A terrifying view from the epicenter of the Holocaust, preserved in the adolescent memory of a young Polish Jew with a mission.
Halter (b. 1927), the architect renowned for his design for Israel’s Holocaust memorial, tells a harrowing story, narrated in simple, straightforward prose that harkens back to his mother’s admonition to “record, don’t judge” when he began keeping a notebook. Even before the war, writes Halter, the Jews in the small Polish village of Chodecz faced school quotas, suspicion, prejudice and discrimination. But not everything was bad—since Roman Catholics don’t consider the water safe until it’s blessed by a priest, customarily in late June, they had the lake to themselves for swimming in spring. They realized, however, that when the Nazis arrived, as everyone believed they would, nobody would be able to stand between the SS troopers and their principal prey. And that’s exactly how it happened. Halter witnessed the killing, as if for sport, of several of his friends, a memory that will haunt him forever. The Halters were transported, as were all the Jews from nearby towns, to the ghetto of Lodz for forced labor. Starvation and disease killed the author’s grandfather and father, and Halter was eventually separated from his mother as other relatives were dispersed to destinations unknown. The author amazingly survived Auschwitz, Stutthof, the Allied firebombing of Dresden and an SS death march, from which he escaped with the help of a German couple later persecuted for aiding Jews.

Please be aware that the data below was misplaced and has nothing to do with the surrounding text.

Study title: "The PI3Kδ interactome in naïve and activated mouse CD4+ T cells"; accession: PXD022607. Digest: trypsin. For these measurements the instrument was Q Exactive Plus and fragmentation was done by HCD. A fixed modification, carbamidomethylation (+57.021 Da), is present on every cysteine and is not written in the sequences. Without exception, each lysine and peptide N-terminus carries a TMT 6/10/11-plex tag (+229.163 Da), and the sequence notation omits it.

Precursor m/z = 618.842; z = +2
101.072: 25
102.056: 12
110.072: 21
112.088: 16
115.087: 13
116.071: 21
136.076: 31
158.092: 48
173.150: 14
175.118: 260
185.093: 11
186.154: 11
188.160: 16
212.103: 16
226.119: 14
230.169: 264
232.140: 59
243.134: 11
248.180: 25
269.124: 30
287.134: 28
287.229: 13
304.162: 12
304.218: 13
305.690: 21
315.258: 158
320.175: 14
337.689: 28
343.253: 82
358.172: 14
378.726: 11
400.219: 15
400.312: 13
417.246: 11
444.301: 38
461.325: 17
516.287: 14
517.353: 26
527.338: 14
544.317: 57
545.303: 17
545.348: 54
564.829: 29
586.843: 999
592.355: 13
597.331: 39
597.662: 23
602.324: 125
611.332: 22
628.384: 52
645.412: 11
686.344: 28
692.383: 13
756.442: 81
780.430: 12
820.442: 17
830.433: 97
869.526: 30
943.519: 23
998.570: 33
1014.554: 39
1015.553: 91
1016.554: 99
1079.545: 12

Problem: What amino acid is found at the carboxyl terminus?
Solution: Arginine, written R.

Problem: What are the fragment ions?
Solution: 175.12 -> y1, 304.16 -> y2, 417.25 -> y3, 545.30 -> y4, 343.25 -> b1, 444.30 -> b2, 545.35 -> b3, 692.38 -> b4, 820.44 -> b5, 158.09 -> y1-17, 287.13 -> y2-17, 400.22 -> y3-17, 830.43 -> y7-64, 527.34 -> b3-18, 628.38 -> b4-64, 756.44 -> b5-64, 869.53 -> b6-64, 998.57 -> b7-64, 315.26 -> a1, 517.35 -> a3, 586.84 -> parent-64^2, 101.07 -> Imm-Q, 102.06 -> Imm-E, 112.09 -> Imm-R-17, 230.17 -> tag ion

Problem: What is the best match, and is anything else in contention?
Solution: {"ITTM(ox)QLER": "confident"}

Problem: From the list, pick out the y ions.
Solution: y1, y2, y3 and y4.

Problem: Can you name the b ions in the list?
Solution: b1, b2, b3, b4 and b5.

Remarkably, a sense of adventure and joy of life are sustained in an account that moves through civilization’s worst nightmare.